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Charts & Analysis

RBI Removes 46,000 cr. of Money Supply, Sells Bonds. What’s Cooking?

Exactly what is the RBI doing?

  • It’s just conducted a reverse repo auction (where banks park cash with the RBI) for a whopping Rs. 45,663 cr. Banks have placed that much excess liquidity with the RBI till Friday, for about 7.88%. (This isn’t regular reverse repo which is at 7% – it’s a variable rate auction where banks bid at interest rates to place money withe the RBI)
  • It has also sold Rs. 10,345 cr. of government bonds. That much money will go back to the RBI and thus, go out of the banking system.

In effect, this takes out around Rs. 56,000 cr. of liquidity from the system!

The net daily injection of money from the RBI has gone negative again (after a brief dip to below zero a month back). This is net of – the daily repo and reverse repo, the variable term reverse repo and repo auctions announced ad-hoc, and finally, the four term repo auctions conducted constantly.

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In the week ended Oct 31, Reserve Money grew just 7.7%.

If RBI is taking liquidity out of the system it could be because:

  • It’s buying dollars and thus adding money into the system and is using these mechanism (bond sales and/or reverse repo pull outs) to sterilize this flow. Otherwise we’ll have too many rupees and that’s inflationary.
  • Banks are unable to lend out money and as credit growth falls, the excess money in banks has to be parked somewhere.

It’s probably the former – since the RBI is buying dollars and the dollar remains constant against the rupee even as inflows are at the highest. We have discussed this in a recent Capital Mind Premium letter with data and graphss.

But it could be a bit of the latter as well – with no credit growth banks will have to park excess cash somewhere.

When RBI takes such sudden and drastic action to shore up dollar reserves and pulls out liquidity we could be seeing the beginning of something way more sinister than is currently known. Typically such times come and go; but once in a while they end up being the effect of a huge festering crisis. Which one of these is happening today?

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  • ]{umar says:

    Good post. RBI might be shoring up currency reserves for two reasons. 1. It might want to target a certain ratio of GDP to a basket of currencies for holding reserves, or better still, target a certain ratio of external liabilities to reserves. As corporates have borrowed abroad, the RBI might feel the need to keep the ratios in a range and buy dollars. 2. The RBI feels it must have adequate firepower for the crisis. At some point, the headwinds in Europe and China (and Japan) might become very real and lead to a flight to quality and unwinding of the carry trade. The RBI must have adequate reserves to prevent disorderly and extremely large moves during that time.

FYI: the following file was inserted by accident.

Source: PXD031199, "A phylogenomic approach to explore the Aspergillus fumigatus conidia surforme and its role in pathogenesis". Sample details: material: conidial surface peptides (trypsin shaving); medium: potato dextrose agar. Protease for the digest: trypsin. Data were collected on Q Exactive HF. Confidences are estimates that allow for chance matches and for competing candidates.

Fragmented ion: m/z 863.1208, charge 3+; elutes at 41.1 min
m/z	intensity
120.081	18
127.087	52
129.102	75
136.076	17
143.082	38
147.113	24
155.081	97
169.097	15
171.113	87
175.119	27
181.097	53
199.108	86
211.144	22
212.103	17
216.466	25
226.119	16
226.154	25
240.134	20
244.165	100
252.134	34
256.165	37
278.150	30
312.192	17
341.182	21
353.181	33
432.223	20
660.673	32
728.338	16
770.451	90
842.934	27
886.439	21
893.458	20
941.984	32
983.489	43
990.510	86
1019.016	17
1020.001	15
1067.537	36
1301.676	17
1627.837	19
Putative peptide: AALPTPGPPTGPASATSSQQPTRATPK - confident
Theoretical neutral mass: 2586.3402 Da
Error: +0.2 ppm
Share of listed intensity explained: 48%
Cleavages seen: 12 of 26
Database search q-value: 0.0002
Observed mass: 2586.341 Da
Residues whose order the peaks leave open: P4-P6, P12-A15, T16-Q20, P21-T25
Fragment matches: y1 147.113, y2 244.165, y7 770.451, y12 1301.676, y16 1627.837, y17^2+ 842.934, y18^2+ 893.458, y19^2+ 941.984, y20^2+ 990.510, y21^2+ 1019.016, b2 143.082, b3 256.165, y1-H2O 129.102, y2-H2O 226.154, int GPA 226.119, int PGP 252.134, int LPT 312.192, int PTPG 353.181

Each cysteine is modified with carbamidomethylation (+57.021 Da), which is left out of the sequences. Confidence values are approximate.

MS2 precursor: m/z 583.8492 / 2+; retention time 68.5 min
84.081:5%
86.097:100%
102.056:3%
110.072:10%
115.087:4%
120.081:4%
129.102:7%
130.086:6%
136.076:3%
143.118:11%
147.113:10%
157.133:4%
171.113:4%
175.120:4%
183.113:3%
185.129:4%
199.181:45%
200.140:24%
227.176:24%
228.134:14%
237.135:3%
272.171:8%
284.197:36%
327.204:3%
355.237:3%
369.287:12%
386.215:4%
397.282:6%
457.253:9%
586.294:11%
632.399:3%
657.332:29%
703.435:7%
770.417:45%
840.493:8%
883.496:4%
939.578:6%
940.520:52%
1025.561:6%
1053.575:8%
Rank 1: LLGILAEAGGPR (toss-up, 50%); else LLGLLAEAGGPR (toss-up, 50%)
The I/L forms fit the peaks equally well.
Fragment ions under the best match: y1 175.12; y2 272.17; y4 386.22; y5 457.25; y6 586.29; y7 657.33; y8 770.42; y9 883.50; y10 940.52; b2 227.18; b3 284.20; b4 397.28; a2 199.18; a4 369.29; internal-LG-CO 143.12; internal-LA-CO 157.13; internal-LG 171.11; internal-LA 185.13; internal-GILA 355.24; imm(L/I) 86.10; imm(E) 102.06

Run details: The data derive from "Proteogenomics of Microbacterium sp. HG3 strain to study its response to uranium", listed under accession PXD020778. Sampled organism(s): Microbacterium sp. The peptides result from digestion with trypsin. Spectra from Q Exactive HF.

• lohit says:

    The recovering US economy is a bit of a mixed bag for us. Possibly good for our IT industry. But, a growing US economy combined with Fed hawkishness could lead to the dollars heading back. Brings back faint memories of 1997. The RBI could be building a war-chest.

  • rkg says:

    There was also 33k of bond redemption on 3rd. Lower SLR effect in a backdrop where deposit growth is far above loan growth, could also contribute to short term excess in systemic liquidity. Why not MSBs…and on Saturdays call rates are half-a-percent..

  • Kunal Damle says:

    Good Post, but what is the crisis this could be forewarning on us? And what kind of impact on Equities in India would it have?

  • Higher liquidity reduces call rates below the policy rate RBI sets and that will make everyone rise the eyebrow at RBI. This could a sign that RBI is not willing to reduce rate any time soon. Moreover too much liquidity harms the Rupee and also reduces pressure on inflation which RBI has put with high rates.

  • Pedda_Gedda says:

    If they don’t do this RBI will lose control of rates. With liquidity being flush (due to higher financial savings + inflows), policy rate will lose its meaning if RBI doesn’t mop up liquidity. This is just the beginning

  • The recovering US economy is a bit of a mixed bag for us. Possibly good for our IT industry. But, a growing US economy combined with Fed hawkishness could lead to the dollars heading back. Brings back faint memories of 1997. The RBI could be building a war-chest.
    htt